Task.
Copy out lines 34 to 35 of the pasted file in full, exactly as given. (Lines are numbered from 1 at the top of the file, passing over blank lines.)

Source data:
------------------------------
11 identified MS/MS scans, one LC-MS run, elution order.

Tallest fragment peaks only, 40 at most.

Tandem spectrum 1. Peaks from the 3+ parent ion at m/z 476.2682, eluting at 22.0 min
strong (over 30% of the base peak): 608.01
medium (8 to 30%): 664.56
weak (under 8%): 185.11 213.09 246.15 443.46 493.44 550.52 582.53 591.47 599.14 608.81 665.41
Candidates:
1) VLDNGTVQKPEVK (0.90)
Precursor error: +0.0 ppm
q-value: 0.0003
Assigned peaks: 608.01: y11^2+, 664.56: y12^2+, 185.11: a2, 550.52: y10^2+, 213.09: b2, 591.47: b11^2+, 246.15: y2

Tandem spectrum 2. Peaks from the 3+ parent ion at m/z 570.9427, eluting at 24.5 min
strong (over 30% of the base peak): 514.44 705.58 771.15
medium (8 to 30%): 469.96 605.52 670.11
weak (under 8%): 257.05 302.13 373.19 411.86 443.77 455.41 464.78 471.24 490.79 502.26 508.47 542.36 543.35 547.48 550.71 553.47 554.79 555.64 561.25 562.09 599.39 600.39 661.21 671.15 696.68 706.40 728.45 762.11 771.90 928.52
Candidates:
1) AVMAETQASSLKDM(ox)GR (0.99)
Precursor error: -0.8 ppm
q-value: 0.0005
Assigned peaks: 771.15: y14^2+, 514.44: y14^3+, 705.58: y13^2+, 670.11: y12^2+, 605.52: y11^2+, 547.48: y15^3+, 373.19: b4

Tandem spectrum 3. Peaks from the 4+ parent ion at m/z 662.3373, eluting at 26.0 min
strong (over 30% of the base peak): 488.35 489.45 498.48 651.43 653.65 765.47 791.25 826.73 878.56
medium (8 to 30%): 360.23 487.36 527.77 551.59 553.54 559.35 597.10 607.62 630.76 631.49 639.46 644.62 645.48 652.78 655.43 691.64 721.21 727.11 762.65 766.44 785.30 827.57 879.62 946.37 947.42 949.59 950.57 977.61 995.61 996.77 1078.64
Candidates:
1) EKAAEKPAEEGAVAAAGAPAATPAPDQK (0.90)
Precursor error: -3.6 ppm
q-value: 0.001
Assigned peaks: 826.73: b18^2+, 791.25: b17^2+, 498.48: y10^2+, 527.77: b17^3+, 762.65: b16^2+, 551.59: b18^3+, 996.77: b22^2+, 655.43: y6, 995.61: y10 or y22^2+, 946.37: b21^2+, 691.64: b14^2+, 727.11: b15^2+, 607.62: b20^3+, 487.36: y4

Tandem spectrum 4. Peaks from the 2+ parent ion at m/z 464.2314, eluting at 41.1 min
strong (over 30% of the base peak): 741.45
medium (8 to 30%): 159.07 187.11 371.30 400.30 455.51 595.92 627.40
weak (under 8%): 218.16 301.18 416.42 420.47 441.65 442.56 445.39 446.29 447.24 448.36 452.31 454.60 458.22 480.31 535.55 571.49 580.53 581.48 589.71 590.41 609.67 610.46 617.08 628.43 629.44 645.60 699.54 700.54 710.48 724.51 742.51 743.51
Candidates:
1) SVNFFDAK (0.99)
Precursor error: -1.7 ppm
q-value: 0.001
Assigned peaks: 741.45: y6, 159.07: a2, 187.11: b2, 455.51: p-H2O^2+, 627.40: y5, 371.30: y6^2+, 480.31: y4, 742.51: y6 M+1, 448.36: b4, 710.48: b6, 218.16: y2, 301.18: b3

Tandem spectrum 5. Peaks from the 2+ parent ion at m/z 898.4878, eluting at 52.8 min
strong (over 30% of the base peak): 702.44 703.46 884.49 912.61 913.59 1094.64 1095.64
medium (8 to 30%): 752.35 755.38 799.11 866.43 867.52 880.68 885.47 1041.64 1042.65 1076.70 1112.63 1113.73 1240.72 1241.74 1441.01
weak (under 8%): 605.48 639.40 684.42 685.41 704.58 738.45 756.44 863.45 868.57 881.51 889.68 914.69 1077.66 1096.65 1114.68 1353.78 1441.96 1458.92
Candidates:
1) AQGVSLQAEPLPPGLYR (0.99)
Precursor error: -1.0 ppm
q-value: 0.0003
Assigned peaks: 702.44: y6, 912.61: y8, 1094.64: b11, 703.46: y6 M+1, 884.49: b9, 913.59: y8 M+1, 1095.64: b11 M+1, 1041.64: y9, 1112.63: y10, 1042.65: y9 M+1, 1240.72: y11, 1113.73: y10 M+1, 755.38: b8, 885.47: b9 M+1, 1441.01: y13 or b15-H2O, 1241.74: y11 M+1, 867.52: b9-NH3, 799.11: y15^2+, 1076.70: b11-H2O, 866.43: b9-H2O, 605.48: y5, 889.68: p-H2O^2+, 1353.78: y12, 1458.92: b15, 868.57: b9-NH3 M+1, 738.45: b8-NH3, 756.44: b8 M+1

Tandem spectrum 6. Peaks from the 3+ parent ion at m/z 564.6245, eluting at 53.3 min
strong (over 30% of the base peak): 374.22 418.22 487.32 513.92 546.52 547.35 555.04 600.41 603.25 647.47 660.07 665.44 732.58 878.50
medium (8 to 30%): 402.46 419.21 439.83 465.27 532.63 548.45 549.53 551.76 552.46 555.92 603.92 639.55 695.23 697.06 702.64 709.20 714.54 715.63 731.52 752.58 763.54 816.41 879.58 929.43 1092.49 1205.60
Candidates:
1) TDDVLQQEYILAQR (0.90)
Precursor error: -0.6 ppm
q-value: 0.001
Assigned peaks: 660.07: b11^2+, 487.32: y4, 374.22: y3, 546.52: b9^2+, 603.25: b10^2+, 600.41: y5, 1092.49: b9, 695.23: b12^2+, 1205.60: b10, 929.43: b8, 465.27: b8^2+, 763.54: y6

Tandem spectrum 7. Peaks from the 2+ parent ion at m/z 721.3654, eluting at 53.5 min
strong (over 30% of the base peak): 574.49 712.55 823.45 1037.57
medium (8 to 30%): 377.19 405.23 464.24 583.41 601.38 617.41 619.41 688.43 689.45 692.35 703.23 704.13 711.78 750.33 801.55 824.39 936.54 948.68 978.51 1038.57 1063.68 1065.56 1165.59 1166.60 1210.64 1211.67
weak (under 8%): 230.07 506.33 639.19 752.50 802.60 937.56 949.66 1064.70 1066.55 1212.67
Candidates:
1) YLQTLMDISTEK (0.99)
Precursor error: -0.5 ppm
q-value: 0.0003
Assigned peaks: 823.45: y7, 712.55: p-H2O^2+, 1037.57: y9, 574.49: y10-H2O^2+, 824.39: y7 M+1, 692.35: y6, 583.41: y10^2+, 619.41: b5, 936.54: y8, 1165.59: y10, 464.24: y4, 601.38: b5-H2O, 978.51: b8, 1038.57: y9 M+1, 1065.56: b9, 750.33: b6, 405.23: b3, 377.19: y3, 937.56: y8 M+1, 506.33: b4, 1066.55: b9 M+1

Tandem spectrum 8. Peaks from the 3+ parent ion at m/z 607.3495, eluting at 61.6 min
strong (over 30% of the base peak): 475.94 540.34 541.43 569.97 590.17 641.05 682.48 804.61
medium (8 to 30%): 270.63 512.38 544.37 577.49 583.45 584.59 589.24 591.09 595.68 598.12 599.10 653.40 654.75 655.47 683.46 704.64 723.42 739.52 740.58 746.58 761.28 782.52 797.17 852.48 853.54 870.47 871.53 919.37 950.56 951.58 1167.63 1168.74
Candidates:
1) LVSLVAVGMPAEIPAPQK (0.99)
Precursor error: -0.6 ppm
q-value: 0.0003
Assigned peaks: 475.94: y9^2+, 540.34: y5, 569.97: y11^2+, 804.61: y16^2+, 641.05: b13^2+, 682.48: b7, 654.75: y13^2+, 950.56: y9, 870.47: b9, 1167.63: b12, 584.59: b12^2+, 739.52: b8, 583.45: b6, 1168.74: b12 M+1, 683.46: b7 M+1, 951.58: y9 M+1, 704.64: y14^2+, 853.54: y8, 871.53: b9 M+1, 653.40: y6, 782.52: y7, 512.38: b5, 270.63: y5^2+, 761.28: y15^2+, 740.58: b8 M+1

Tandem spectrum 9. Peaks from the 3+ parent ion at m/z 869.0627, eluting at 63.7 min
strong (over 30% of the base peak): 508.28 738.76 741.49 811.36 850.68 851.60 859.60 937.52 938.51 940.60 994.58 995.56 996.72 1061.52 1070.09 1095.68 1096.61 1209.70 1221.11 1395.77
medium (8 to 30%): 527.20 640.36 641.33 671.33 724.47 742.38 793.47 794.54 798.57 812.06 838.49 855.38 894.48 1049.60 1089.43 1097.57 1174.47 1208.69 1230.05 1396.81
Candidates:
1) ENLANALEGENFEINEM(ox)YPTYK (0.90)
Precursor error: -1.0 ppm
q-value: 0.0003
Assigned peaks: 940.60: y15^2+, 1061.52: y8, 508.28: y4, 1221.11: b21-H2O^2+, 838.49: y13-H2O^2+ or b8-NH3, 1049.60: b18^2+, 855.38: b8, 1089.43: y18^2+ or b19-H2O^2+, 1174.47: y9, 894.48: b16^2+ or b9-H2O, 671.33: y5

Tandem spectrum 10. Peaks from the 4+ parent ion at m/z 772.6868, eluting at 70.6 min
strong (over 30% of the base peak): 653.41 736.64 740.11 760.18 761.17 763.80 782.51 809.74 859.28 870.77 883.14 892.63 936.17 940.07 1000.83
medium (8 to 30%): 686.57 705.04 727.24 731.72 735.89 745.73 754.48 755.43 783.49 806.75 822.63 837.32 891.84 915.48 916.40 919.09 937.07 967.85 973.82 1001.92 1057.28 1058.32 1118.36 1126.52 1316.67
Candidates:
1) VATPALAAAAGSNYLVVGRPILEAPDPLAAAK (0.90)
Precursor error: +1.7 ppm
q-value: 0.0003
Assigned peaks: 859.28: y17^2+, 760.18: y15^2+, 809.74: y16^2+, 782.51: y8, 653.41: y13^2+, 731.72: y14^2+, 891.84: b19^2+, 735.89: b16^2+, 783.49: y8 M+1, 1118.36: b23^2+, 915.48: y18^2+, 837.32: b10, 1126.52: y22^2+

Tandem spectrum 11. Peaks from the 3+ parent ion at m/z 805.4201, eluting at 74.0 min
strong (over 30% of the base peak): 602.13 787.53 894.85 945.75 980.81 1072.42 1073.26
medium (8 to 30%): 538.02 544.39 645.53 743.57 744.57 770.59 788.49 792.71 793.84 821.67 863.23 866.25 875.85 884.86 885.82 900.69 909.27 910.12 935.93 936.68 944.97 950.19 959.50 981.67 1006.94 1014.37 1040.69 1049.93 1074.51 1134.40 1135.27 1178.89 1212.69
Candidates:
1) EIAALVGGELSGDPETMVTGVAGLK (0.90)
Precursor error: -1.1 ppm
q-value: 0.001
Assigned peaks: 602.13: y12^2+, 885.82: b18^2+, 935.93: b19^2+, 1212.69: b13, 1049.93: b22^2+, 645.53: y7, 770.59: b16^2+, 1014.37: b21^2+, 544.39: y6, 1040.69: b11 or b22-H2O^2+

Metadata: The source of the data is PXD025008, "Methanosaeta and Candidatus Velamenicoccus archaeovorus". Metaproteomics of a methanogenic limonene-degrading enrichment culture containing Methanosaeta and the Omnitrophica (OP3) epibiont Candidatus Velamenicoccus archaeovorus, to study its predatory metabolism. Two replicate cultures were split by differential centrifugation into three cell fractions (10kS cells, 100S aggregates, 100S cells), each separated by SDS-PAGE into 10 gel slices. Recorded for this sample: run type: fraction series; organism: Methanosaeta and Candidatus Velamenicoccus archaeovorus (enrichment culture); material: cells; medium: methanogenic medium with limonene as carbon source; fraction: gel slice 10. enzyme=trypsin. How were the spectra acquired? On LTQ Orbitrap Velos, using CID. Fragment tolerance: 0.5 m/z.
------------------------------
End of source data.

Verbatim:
1) SVNFFDAK (0.99)
Precursor error: -1.7 ppm